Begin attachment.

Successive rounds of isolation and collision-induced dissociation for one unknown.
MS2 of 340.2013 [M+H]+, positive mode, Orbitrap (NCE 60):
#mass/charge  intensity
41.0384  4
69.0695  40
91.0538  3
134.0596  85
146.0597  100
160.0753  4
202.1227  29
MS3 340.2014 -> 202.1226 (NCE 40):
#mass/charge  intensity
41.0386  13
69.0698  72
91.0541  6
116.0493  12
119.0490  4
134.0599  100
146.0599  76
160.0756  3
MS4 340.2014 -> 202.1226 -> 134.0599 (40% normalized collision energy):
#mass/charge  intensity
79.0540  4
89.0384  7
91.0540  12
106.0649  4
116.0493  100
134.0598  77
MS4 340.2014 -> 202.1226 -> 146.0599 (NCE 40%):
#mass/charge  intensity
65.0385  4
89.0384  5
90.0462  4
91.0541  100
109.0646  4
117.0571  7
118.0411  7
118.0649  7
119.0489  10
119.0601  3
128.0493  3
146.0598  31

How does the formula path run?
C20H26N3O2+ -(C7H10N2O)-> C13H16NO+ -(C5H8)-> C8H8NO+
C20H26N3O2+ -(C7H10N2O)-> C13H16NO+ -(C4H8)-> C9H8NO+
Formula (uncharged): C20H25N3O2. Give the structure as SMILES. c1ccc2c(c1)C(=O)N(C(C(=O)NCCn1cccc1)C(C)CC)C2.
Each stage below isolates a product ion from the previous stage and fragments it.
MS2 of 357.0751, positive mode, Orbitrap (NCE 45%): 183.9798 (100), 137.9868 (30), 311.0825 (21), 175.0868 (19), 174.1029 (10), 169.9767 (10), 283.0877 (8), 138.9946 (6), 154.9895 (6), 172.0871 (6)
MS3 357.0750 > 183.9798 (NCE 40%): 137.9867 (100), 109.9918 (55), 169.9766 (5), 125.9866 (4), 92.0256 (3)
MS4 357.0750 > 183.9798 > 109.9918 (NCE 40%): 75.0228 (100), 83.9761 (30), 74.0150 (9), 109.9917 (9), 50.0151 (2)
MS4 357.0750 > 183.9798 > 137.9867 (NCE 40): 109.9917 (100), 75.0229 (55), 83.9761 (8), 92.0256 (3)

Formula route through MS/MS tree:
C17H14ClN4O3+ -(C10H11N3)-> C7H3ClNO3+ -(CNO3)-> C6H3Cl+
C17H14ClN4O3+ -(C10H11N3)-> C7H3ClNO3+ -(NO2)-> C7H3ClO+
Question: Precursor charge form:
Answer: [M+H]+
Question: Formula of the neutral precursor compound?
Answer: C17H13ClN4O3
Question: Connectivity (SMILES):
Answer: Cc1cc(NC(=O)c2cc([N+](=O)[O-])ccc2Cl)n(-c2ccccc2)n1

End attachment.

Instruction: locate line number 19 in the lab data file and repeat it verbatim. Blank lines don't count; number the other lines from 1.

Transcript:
146.0599  76